Socioecological Correlates of Type 2 Diabetes on the United States (U.S.)-Mexico Border: An Intervention Mapping Approach
- Author(s): McCurley, Jessica Lauren;
- Advisor(s): Gallo, Linda C.;
- et al.
Rationale. Diabetes prevalence has risen rapidly in the United States and Mexico in recent years. Along the U.S.-Mexico border, diabetes is 2-3 times more prevalent than elsewhere in either country. This region is home to a high concentration of migrant and deported individuals at risk for diabetes and other chronic diseases due to low socioeconomic status, housing and food insecurity, stress, and limited access to healthcare. Formal investigation of diabetes in migrants and deportees is scant, and little is known about the unique risk profiles of this population.
Objective. Utilizing a socio-ecological, community-informed approach guided by Intervention Mapping, this study aimed to 1) Assess prevalence of diabetes and prediabetes in a high-risk border population in Tijuana, Mexico; 2) Examine the relationships of psychological adversity [depression, anxiety, adverse childhood experiences (ACES)] with diabetes prevalence, and explore indirect effects of social support in this relationship; 3) Examine the relationship of neighborhood adversity (e.g., lack of access to healthy foods, violence/crime) with diabetes prevalence, and explore indirect effects of physical activity and dietary intake in this relationship; and 4) Assess the association of diabetes knowledge/cultural beliefs with diabetes prevalence, and test whether there are indirect effects through physical activity and dietary intake. Exploratory models repeated Aims 2 - 4 with two additional dependent variables, in separate models: glucose regulation (hemoglobin A1c) and a 3-level diabetes status variable (normal glucose regulation, prediabetes, diabetes) examined continuously.
Design. This cross-sectional study recruited adults from the Health Frontiers in Tijuana medical clinic, which serves large numbers of low-income migrants and deportees near the U.S-Mexico border. Glucose regulation and diabetes status were assessed by point-of-care hemoglobin A1c (HbA1c) immunoassay. Psychosocial, neighborhood, and knowledge variables were assessed using a verbally administered self-report questionnaire. Prevalence of diabetes and prediabetes and other sample characteristics were assessed using SPSS Statistics. Multivariable logistic regression conducted in MPlus was used to examine relationships of psychological adversity, neighborhood adversity and diabetes knowledge/cultural beliefs with diabetes diagnosis. Multivariable linear regression was utilized in exploratory models.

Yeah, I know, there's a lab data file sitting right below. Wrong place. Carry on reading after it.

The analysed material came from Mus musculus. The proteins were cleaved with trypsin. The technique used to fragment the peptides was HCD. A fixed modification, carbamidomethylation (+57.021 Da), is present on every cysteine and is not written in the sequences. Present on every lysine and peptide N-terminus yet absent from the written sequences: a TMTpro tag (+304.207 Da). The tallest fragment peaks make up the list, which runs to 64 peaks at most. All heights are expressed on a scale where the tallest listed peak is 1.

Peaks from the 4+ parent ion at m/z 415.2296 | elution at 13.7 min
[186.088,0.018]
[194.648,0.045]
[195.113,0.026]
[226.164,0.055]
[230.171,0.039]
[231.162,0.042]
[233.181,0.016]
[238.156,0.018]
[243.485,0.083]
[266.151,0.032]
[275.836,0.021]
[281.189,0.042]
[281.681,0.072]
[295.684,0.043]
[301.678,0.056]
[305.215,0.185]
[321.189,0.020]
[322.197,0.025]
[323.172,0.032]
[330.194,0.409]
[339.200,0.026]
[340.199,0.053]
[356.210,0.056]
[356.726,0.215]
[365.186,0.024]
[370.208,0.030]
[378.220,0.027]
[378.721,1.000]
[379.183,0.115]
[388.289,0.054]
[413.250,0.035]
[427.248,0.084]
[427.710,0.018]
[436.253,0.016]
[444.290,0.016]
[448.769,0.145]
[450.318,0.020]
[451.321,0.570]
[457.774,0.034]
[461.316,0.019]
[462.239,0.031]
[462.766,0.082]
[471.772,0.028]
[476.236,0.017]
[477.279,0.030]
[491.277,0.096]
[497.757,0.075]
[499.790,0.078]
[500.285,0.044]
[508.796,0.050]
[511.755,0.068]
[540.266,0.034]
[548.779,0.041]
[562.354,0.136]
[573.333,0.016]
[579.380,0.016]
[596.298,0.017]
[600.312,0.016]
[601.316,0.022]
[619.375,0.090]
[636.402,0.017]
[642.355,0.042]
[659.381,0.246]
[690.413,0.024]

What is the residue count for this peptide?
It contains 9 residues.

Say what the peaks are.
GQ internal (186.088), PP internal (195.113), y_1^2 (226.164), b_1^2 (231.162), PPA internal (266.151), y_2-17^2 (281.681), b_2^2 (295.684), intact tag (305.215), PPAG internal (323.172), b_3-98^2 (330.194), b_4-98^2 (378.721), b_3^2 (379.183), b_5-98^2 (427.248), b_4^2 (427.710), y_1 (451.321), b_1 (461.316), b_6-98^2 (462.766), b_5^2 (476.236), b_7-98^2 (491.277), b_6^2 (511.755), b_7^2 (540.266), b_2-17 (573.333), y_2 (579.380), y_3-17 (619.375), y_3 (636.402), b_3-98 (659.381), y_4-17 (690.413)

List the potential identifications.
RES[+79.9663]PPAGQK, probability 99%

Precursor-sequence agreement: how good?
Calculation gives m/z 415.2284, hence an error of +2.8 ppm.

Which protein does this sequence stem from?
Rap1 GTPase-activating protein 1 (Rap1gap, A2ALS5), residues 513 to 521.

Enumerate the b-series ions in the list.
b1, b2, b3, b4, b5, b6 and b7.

Results. Participants were N = 220 adults aged 19-83 years (M age = 47.2, SD = 11.9). The majority was male (74.5%), of Mexican nationality (89.1%), and not married or partnered (52.7%). Over 30% had elementary school education or less. Over 70% reported history of migration to the U.S.; 58.6% reported history of at least one deportation from the U.S. to Mexico. Participants reported high levels of clinically significant depression and anxiety symptoms (33.2% and 30.5%, respectively), and 49% reported ≥4 ACEs. Prevalence of diabetes was 17.3% and prevalence of prediabetes was 29.1%. Controlling for age, sex, education, and income, psychological adversity variables were not significantly associated with diabetes prevalence. Neighborhood adversity and diabetes knowledge/cultural beliefs were likewise not associated with diabetes prevalence. Indirect effects were found from depression symptoms and ACEs, through social support, to glucose regulation. Indirect effects were also found from neighborhood adversity to diabetes prevalence and glucose regulation through dietary intake, but in an unexpected direction.
Conclusion. This is the first study to our knowledge to examine prevalence and correlates of diabetes in a large number of deported Mexican migrants, an underserved and hard-to-reach population. Results revealed a high burden of physical and psychological risk, suggesting the need for integrated approaches to physical and mental health in future prevention and intervention programs. The hypothesized correlates of diabetes may not be the most impactful determinants of health in this sample due to profound socioeconomic disadvantage, housing and food insecurity, and forced deportation. Social support may play a role in the relationship of psychological adversity and glucose regulation. In low-resource populations on the U.S.-Mexico border, future studies should explore a wider range of potential determinants of diabetes and examine mediators of relationships of psychological and neighborhood adversity with diabetes status longitudinally.